Section II Characteristics of the Vedanta 101
    Section III The Circumstances of the Foundation of the Vedanta School 108
    Section IV Other Names of the Vedanta School 117
    Section V The Beginnings of the Vedanta School


Part II The Early-period Vedanta Philosophy as Seen by the Indian Schools


Chapter IV Vedanta Philosophy as Seen by the Buddhists 131
    Section I Introduction 131
    Section II Early Buddhism and Upanisadic Thought 133
    Section III Sectarian Buddhism and the Upanisads 140
    Section IV The Mahayana Sutras and Vedanta Thought 152
    Section V The Early Madhyamikas and the Upanisads 158
      1. Nagarjuna and the Upanisads 158
      2. Orthodox Brahmanical Thought Mentioned in Aryadeva's Sastra on Heretic and Hinayanist Nirvana 165
    Section VI References to Upanisadic Ideas in the early Yogacara School
Maitreya-natha and Vasubandhu
    Section VII The Vedanta Philosophy Known to Bhavya and Dharmapala 182
      Sub-Section 1 Introduction 182
      Sub-Section 2 The Vedanta Chapter of Bhavya's Madhyamaka-hrdaya 184
      Sub-Section 3 The Vedanta as Presented by Bhavya in his Madhyamaka-hrdaya and Tarka-jvala 206
      Sub-Section 4 The Vedanta Thought as Referred to in Other Texts of Bhavya 217
      Sub-Section 5 The Vedanta Thought Mentioned by Dharmapala 219
    Section VIII The Vedanta Philosophy Reported by Santaraksita and Kamalasila 221
      Introduction 221
      Sub-Section I An Examination of Purusa (Purusa-pariksa) 230
        A. Translation  
        B. Remarks  
      Sub-Section II An Examination of Atman falsely constructed by the Aupanisadas (Aupanisadakalpitatmapariksa) 245
        A. Translation  
        B. Remarks  
    Section IX Vedanta Philosophy and Buddhism after Santaraksita and Kamalasila 257
      1. Remarks 257
      2. Bhaskara the Vedantin in Buddhist Literature 260
Chapter V Vedanta Philosophy as Seen from the Scriptures of Early Jainism 266
    Section I Introduction 266
    Section II Vedanta Thought Described in the early Jain Scriptures 268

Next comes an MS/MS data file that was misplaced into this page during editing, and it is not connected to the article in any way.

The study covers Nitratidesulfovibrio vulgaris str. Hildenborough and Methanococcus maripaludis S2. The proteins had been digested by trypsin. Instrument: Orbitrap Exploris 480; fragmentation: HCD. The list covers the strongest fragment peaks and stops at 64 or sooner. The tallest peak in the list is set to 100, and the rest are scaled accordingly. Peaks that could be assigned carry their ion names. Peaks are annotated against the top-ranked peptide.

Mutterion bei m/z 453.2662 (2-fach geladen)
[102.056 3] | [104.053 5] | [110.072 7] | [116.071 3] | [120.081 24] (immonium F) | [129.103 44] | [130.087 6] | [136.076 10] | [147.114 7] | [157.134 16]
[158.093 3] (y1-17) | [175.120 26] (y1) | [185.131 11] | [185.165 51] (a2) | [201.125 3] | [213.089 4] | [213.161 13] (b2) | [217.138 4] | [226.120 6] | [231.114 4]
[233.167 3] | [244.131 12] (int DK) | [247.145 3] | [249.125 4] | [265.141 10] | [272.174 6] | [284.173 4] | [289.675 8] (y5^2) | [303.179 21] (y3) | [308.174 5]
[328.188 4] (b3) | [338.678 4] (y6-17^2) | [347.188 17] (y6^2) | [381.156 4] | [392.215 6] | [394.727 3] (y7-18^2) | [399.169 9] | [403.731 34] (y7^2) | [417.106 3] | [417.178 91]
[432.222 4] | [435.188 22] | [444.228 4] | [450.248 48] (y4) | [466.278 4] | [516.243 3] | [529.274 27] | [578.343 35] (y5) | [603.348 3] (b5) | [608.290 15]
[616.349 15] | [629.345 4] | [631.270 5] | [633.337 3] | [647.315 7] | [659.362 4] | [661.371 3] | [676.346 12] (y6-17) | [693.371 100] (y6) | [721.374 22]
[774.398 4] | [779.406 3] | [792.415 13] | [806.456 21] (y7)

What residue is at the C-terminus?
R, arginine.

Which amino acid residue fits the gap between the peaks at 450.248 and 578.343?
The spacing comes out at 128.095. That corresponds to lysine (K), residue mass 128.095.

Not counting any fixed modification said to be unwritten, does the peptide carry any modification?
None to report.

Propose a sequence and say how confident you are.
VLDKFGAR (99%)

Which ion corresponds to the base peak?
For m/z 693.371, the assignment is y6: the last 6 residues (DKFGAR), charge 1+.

Section III Yajnavalkya and Other Upanisadic Thinkers in a Jain Tradition 274
    Section IV The Vedanta as Noticed in Mediaeval Jain Literature 282
    Section V Conclusion 294
Chapter VI Vedanta as it Appears in the Orthodox Brahmanical Literature 296
    Section I The Brahmin as Transmitter of Indian Culture 296
    Section II Vedanta Philosophy in the Epic Poems 298
    Section III Vedanta Thought in the Dharmasastras 305
    Section IV Vedanta in the Arthasastra 319
    Section V Works on Natural Science and the Connection with Vedanta 323
    Section VI Vedanta Philosophy in Philosophical and Religious Works 330
    Section VII Vednata in Purely Literary Works 345
Chapter VII (Supplement). Vedanta Thought Handed down by the Greeks


Part III Scholars Before the Brahma-sutra
Chapter VIII The Character and Thought of the Scholars prior to the Brahma-sutra 369
    Section I Karsnajini 366
    Section II Kasakrtsna 372
    Section III Atreya 380
    Section IV Audulomi 382
    Section V Asmarathya 384
    Section VI Badari 386
    Section VII Jaimini 390
      I. His Works 390
        1 Mimamsa-sutra 390
        2 Devata-kanda and the Samkarsana-Kanda 392
        3 Sariraka-sutra 396
      II. His Personality and Dates 399
      III. His Vedanta Thought 401
    Section VIII Badarayana 404
Chapter IX The Separation of the Two Mimamsas 409
    Section I The Relation Between the Two Mimamsas 409
    Section II The Ideological Confrontation of Jaimini and Badarayana


Part IV The Brahma-sutra
Chapter X Introduction 425
    Section I Other Names of the Brahma-sutra 425
    Section II The Circumstances under which the Brahma-sutra came into being 429
    Section III The Date of the Compilation of the Brahma-sutra 435
    Section IV Prestige of the Brahma-sutra is later Centuries 438
    Section V The Style of the Brahma-sutra and the need for a Re-examination of the Original Meaning of the Sutras 439
Chapter XI Explanatory Notes on the Brahma-sutra 448
  (Appendix) Results of the Comparative Study of the Three Ancient Commentaries 451
    Section I The Historico-Social Attitude of the Brahma-sutras 470
    Section II Problem of Knowledge 475
    Section III The Absolute and World-Creation 484
      (1) Brahman in Itself 484
      (2) Brahman as the World-Cause 486
      (3) Rationality of World Emanation 492
      (4) The Emanation and Dissolution of the World 497
    Section IV The Individual Self 500
      (1) The Relationship Between the individual Self and Brahman 500
      (2) The Various Characteristics of the Individual Self 504
      (3) The Structure of Individual Existence 507
        1 The Various organs 507
        2 Chief Vital Breath 508
        3 Body 509
        4 Conclusion 511
      (4) Types of Individual Existences 512
      (5) Consciousness 514
    Section V Practical Affairs 515
      1. Practical Life 515
      2. Meditation 519
    Section VI Transmigration and Release 524
      1. The Soul after Death 524
      2. The Realm of Spiritual Liberation 529
Index 533
Errata 563